Happy New Year! or Shinnen Akemashite Omedetogozaimasu!
We just returned from 10 days away from home, flying to Rhode Island smack in the middle of one of Oregon's biggest cold spells and flying into another record cold spell on the East Coast. I could blame the fatigue on jet lag, but I think it had more to do with the five hour drive between Salem and Portland on an interstate, bumper to bumper traffic going less than 5 miles per hour. Still recovering from that. On I-5, the ice and snow layered with snow and ice had formed small boulders for cars and trucks to bump over as if driving on rough paths cut into the wilderness. We western Oregonians are not prepared for snow.
I noticed right away after landing in Rhode Island and driving to Will's dad and Nancy's home that the compound they live in had its own snow plow and everywhere -- parking lot, sidewalks -- were clear of slippery sliding stuff. Nothing shuts New Englanders down even if they have to take care of it themselves!
Luckily we couldn't afford an earlier flight. We chose to fly in on the red-eye special, late in the holiday season, landing on Christmas Eve. Those who bought the expensive earlier tickets were snowbound in PDX and couldn't get out any sooner than we.
However, I have no regrets. A New England winter is quite beautiful. The steepled churches and old salt box homes, the city with brick buildings from another century present a pretty scene in snow. And, as always, it's good to spend time with Will's family. Our families are very different in a ways that make visiting an event for the other -- Will around a Japanese American farm family, I in New England with descendents of the first English/Scots to arrive at Providence Plantation.
Will's father is passionate about genealogy and history and his conversations are as much about those colonial days in the family as it is the present, and certainly about the time of his parents, Will's Gaga and Gromp. Will and his brothers and sisters visited their grandparents often in Providence at Hope Street House which once belonged to Gaga's ancestor who was governor. Will has memories of when they visited their grandparents, they first saw a complete suit of armor in the foyer and ate around a long substantial table and used finger bowls. Everyone waited for Gromp to pick up his spoon before picking theirs up. No elbows. Will's father may carry on some tradition but is much more relaxed than his father, and he is charming, soft hearted, and at 88, still a commanding presence.
His wife Nancy is a true partner. Although she is not obvious about it, she is always watchful of her husband, taking good care of him. Her conversation, although she holds her own, weaves -- like a good dance partner -- with his. They recently moved from their home on the cliffs of Anawan overlooking the ocean to Mystic into a classy retirement community of active elders. As soon as we walked into their apartment, we couldn't help noticing the quality of light coming through a 180 degree bank of windows warming their home, the comfortable Persian rug, the painted family portraits framed tastefully. History is everywhere. We spent Christmas Eve with Nancy's son, an artist, and Debbie, mother of Will's niece. Although she and Will's brother have been divorced for years, she has never divorced the family and the family has never divorced her. Nancy's son, who is an artist, is also an artist of conversation, listening deeply to each person, asking questions which furthered the sharing. An enjoyable first day of the holiday.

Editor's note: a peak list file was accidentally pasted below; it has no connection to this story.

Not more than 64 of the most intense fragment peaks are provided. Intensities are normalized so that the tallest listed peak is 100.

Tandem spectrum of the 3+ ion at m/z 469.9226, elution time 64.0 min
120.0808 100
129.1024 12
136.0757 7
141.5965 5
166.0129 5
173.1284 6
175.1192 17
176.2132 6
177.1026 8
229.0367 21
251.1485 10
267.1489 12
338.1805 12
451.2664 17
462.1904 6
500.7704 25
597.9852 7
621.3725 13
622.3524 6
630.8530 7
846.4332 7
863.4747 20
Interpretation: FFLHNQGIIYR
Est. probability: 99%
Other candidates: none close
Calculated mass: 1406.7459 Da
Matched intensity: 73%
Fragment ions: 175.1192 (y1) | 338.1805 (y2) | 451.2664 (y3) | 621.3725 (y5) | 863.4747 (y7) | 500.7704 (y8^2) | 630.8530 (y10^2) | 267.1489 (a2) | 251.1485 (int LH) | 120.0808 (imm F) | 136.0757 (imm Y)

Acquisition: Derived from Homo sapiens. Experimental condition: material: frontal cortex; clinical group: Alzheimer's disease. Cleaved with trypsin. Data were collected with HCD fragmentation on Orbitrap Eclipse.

The family met for an early dinner in a fireplace warmed dining room, set with crystal and silver. Vintage place cards Nancy found among her mother's things helped us find our place. We always sat with dinner guests other than our partners and the conversation is always lively around Will's father's table. I sat on the corner by Will's father. On his other side was his granddaughter, a young actress from New York, who loves her grandpa. She dotes on him -- listening to every word, pouring his wine. Nancy said she placed the two women who traveled the farthest by him so we could all catch up. On my left was his daughter Abby's sweetheart of four months. She was a Yalie like Will's father. They had a good time catching up on professors, and campus changes.
She was wisely placed across from Will's brother's present spouse who is also in the same field and they had much to talk about. Abby sat to the right of her sister in law and beside Will whom she hadn't seen for a year. There is always playful teasing when they spend time together, bringing up remembered mischief from the past. Nancy sat at the other end across the long table from her husband -- and as it should be, on either side of her were the brothers.
I am saying this because it occurred to me that it takes time and some effort to set a table that is thoughtful to each person's comfort, satisfying their unspoken wishes, and inspiring lively conversation. That's how I remember our holiday with Will's father and Nancy. Her touch is quite subtle, yet very complete, and designed to seem effortless and for the enjoyment of all present with great attention to her husband's happiness.
As for Will's father, clearly he loves his children and grandchildren and over the years, as pointed out by a truism he actually brought up when asking about our own daughter, his children have come to realize "how very smart their father was becoming" as they themselves grew older. Yes, they do, with a lot of love and respect for their father.